One of the limits on the use of parbegin/parend, and any related constructs, is that the program involved must be properly nested. Not all programs are. For example, consider the program represented by the following graphs.
The program equivalent to these precedence and process flow graphs is:
t6 := 2; t8 := 3; S1; fork p2; fork p5; fork p7; quit; p2: S2; fork p3; fork p4; quit; p5: S5; join t6, p6; quit; p7: S7; join t8, p8; quit; p3: S3; join t8, p8; quit; p4: S4; join t6, p6; quit; p6: S6; join t8, p8; quit; p8: S8; quit
where Si is the program for pi.
To see if this is possible, we must determine if the above program is properly nested. If not, we clearly cannot represent it using parbegin and parend, which require a block structure, and hence proper nesting.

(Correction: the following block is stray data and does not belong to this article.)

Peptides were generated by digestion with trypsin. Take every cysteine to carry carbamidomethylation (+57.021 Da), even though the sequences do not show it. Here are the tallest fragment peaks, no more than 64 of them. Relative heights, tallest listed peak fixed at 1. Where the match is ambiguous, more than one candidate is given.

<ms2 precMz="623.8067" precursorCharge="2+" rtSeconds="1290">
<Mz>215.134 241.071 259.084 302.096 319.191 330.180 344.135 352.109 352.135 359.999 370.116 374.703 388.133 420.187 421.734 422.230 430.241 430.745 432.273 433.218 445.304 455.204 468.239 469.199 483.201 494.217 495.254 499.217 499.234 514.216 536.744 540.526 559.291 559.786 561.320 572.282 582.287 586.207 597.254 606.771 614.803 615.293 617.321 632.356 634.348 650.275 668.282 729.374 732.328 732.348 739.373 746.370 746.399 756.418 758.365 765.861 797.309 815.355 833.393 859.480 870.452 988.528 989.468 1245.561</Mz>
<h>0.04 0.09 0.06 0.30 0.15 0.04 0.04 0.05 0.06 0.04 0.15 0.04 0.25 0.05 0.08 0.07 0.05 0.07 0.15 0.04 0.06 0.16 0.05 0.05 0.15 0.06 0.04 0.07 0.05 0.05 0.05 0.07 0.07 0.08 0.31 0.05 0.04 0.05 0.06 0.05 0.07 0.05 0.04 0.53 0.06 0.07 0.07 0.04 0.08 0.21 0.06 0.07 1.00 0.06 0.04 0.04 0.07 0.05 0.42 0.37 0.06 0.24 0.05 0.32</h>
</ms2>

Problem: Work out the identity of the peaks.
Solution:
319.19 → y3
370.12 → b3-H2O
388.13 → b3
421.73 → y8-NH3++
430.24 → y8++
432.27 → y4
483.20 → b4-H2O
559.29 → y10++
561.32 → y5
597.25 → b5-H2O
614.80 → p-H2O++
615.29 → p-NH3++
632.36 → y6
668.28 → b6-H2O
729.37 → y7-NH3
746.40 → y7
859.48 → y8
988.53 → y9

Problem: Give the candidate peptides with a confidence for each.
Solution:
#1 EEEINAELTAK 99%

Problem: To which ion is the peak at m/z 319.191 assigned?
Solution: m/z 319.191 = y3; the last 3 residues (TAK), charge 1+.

Let S(a,b) represent the serial execution of processes a and b, and P(a,b) the parallel execution of processes a and b. Then a process flow graph is properly nested if it can be described by P, S, and functional composition. For example, the program
parbegin p1:a := b + 1; p2:c := d + 1; parend p3:e := a + c;
would be written as
S(P(p1, p2), p3)
We now prove:
Claim: The example is not properly nested.
Proof: For something to be properly nested, it must be of the form S(pi, pj) or P(pi, pj) at the most interior level. Clearly the example’s most interior level is not P(pi, pj) as there are no constructs of that form in the graph. In the graph, all serially connected processes pi and pj have at least 1 more process pk starting or finishing at the node nij between pi and pj; but if S(pi, pj) is in the innermost level, there can be no such pk (else a more interior P or S is needed, contradiction). Hence, it is not S(pi, pj) either.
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